(R)-9. TBS = tert-butyldimethylsilyl, Ac = acetyl.
Scheme 8. Synthesis of the key alcohol (R)-9 in Scheme 7 from O-alkyl
carbamate 10. R = 3,4,5-(MeO)3C6H2(CH2)2.
12 could be directly accessed in a one-pot procedure along the
lines of that shown in Scheme 5 to give a 65 % yield of alcohol
(R)-9 (98:2 e.r.). Alcohol (R)-9 was then used to complete an
elegant synthesis of (S)-( )-N-acetylcolchinol. This synthesis
is a stern test of the asymmetric deprotonation–1,2-metalate
rearrangement method, as the O-alkyl carbamate and aryl
group are both functionalized.
As a final example, work in our group has combined the
Hoppe–Kocienski methodology with catalytic asymmetric
deprotonation using substoichiometric quantities of ( )sparteine (Scheme 9).[14] Thus, deprotonation of O-alkyl
carbamate 13 was achieved using 1.3 equivalents of sBuLi,
0.2 equivalents of ( )-sparteine, and 1.2 equivalents of bispidine to give an organolithium species that was trapped with
triisopropyl borate according to Hoppe and co-workers9
Scheme 9. Synthesis of aryl alcohol (R)-15 from alkyl carbamate 13
using only 0.2 equivalents of ( )-sparteine.
2736
www.angewandte.org
original procedure.[11] Transesterification with pinacol then
gave boronate 14 (58 % yield). Upon treatment with phenylmagnesium bromide and basic H2O2, boronate 14 was
converted into alcohol (R)-15 in 60 % yield and with
87:13 e.r., which is a respectable enantioselectivity given that
only 0.2 equivalents of ( )-sparteine was used.[15] This twoligand approach to catalytic asymmetric deprotonation is
necessary as ( )-sparteine is not turned over in the absence of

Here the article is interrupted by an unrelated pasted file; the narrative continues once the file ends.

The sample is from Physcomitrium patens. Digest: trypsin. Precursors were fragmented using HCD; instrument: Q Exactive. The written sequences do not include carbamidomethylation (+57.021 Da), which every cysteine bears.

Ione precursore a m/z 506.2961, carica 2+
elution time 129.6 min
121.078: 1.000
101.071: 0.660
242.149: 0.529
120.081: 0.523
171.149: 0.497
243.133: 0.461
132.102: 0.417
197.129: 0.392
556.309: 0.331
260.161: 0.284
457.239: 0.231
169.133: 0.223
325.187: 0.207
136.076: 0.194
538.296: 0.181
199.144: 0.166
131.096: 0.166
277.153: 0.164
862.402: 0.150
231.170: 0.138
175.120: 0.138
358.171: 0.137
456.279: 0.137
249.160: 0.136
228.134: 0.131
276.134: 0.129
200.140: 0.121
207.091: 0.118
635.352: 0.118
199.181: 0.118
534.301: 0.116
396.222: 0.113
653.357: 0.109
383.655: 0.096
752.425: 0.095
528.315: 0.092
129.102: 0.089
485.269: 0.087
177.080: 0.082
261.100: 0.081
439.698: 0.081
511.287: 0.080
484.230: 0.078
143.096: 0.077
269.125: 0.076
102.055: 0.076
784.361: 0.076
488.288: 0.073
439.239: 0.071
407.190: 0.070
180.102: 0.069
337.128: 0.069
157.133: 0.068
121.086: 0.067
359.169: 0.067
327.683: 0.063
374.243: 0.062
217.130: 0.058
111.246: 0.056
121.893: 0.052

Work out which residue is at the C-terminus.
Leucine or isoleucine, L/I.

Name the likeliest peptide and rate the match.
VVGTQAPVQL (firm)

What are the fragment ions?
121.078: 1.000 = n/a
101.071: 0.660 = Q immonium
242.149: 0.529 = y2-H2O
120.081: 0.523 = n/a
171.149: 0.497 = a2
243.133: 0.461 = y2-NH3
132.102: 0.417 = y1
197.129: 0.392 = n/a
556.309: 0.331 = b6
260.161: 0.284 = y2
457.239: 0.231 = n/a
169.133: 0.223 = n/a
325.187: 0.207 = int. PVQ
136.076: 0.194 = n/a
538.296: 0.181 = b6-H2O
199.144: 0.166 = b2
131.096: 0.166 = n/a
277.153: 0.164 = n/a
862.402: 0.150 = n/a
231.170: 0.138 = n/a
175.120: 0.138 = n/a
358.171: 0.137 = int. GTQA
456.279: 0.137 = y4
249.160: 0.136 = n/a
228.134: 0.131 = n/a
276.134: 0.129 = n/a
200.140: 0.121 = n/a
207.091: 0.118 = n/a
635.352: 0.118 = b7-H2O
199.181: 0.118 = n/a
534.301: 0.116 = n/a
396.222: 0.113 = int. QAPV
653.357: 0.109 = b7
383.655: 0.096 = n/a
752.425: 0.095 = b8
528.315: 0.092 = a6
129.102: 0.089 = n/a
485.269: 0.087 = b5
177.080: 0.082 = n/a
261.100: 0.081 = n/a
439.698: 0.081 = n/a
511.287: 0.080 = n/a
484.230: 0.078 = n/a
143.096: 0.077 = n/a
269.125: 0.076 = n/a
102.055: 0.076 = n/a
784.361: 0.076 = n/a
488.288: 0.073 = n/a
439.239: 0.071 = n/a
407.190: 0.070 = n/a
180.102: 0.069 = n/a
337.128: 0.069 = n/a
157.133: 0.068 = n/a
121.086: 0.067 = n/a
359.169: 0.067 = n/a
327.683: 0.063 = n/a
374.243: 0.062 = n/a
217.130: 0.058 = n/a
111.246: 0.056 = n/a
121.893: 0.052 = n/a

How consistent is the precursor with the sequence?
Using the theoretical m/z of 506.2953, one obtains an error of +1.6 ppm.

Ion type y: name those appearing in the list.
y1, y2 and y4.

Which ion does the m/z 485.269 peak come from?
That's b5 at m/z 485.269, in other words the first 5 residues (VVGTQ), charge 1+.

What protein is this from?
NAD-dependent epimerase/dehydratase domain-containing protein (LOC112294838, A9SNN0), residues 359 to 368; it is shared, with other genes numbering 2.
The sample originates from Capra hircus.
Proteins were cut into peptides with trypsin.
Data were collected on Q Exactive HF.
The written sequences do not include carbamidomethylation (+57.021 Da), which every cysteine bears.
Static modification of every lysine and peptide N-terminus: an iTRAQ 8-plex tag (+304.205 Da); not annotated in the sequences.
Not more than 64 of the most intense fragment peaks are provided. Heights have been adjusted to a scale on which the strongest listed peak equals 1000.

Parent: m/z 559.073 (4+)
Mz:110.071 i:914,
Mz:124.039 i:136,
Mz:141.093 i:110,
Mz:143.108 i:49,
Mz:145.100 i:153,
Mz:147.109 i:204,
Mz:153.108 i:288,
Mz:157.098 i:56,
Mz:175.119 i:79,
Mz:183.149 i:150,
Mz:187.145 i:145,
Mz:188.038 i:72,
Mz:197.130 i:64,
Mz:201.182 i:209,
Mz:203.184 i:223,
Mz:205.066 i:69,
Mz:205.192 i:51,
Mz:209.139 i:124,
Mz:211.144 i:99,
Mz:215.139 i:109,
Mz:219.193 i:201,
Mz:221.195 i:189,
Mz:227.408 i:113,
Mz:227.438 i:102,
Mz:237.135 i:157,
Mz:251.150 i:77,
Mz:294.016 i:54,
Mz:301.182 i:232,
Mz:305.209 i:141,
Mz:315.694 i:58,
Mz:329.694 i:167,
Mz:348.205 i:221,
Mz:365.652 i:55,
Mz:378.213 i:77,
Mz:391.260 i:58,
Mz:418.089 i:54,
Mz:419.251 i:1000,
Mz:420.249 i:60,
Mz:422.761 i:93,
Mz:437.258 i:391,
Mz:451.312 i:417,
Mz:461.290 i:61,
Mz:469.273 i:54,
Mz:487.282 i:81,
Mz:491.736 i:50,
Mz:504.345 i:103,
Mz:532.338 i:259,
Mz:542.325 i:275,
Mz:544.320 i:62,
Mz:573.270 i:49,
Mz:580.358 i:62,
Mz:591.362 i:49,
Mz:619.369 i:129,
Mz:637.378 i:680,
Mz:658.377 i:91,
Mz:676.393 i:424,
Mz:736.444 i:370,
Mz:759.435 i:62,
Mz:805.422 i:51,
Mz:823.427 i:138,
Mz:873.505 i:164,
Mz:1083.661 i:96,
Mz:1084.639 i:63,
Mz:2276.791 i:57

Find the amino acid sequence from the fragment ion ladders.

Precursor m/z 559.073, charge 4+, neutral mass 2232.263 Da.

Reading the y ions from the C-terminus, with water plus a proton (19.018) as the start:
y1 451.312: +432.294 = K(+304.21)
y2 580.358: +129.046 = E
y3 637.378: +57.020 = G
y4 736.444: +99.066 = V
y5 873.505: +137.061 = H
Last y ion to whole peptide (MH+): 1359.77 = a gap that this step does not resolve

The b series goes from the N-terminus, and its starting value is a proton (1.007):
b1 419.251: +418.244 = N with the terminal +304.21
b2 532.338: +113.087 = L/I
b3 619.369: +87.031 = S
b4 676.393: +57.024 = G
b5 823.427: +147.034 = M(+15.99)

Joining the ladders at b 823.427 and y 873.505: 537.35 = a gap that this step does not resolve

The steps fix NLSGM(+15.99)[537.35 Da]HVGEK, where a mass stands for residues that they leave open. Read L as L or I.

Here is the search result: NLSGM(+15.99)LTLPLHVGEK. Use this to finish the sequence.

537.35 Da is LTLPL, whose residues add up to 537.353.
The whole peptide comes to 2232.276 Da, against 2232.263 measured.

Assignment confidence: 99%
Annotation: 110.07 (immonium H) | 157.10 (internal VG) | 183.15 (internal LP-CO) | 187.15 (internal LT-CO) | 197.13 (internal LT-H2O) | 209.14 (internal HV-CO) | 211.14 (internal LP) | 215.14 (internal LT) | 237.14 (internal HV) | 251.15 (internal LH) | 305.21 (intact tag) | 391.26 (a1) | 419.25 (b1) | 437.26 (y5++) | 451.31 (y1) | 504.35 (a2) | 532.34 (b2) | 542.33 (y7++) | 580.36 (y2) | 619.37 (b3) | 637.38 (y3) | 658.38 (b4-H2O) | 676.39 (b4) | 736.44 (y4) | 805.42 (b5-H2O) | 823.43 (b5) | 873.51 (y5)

a second diamine.
In summary, two different ways of directly arylating
enantioenriched carbanions generated from N-Boc pyrrolidine 1 and O-alkyl carbamates 2 have been presented. Indeed,
with the recent developments in asymmetric deprotonation,
either enantiomer of the products can be accessed using
substoichiometric amounts of chiral diamines. Furthermore,
although this Highlight has focused on the asymmetric
arylation of carbanions, transformations that could not
previously be achieved, there is much scope for the development of both types of methodology. For the asymmetric
deprotonation–Negishi coupling, many other types of coupling partners could be envisaged. With the 1,2-metalate
rearrangement method, the scope has already been expanded
to include the transfer of non-aryl substituents, which is
particularly useful for sterically hindered groups, such as tBu,
that could not be introduced by deprotonation trapping.
Finally, the methodology summarized herein now appears
suitable for application in total synthesis, as demonstrated by
Kocienski9s synthesis of (S)-( )-N-acetylcolchinol.
Published online: March 10, 2008
[1] D. Hoppe, F. Hintze, P. Tebben, Angew. Chem. 1990, 102, 1457 –
1459; Angew. Chem. Int. Ed. Engl. 1990, 29, 1424 – 1425.
[2] S. T. Kerrick, P. Beak, J. Am. Chem. Soc. 1991, 113, 9708 – 9710.
[3] D. Hoppe, T. Hense, Angew. Chem. 1997, 109, 2376 – 2410;
Angew. Chem. Int. Ed. Engl. 1997, 36, 2282 – 2316.
[4] a) M. J. Dearden, C. R. Firkin, J.-P. R. Hermet, P. O9Brien, J.
Am. Chem. Soc. 2002, 124, 11870 – 11871; b) P. O9Brien, Chem.
Commun. 2008, 655 – 667.
[5] a) R. K. Dieter, C. M. Topping, K. R. Chandupatla, K. Lu, J.
Am. Chem. Soc. 2001, 123, 5132 – 5133; b) R. K. Dieter, G. Oba,
K. R. Chandupatla, C. M. Topping, K. Lu, R. T. Watson, J. Org.
Chem. 2004, 69, 3076 – 3086.
[6] J. P. N. Papillon, R. J. K. Taylor, Org. Lett. 2002, 4, 119 – 122.
[7] K. Tomooka, H. Shimizu, T. Nakai, J. Organomet. Chem. 2001,
624, 364 – 366.
[8] K. R. Campos, A. Klapars, J. H. Waldman, P. G. Dormer, C.-Y.
Chen, J. Am. Chem. Soc. 2006, 128, 3538 – 3539.
[9] a) R. K. Dieter, S. Li, Tetrahedron Lett. 1995, 36, 3613 – 3616;
b) R. K. Dieter, S. Li, J. Org. Chem. 1997, 62, 7726 – 7735.
[10] D. S. Matteson, Acc. Chem. Res. 1988, 21, 294 – 330.
[11] E. Beckmann, V. Desai, D. Hoppe, Synlett 2004, 2275 – 2280.
[12] G. Besong, K. Jarowicki, P. J. Kocienski, E. Sliwinski, F. T. Boyle,
Org. Biomol. Chem. 2006, 4, 2193 – 2207.
[13] J. L. Stymiest, G. Dutheuil, A. Mahmood, V. K. Aggarwal,
Angew. Chem. 2007, 119, 7635 – 7638; Angew. Chem. Int. Ed.
2007, 46, 7491 – 7494.
[14] M. J. McGrath, P. O9Brien, J. Am. Chem. Soc. 2005, 127, 16378 –
16379.
[15] M. J. McGrath, P. O9Brien, Synthesis 2006, 2233 – 2241.
2008 Wiley-VCH Verlag GmbH & Co. KGaA, Weinheim
Angew. Chem. Int. Ed. 2008, 47, 2734 – 2736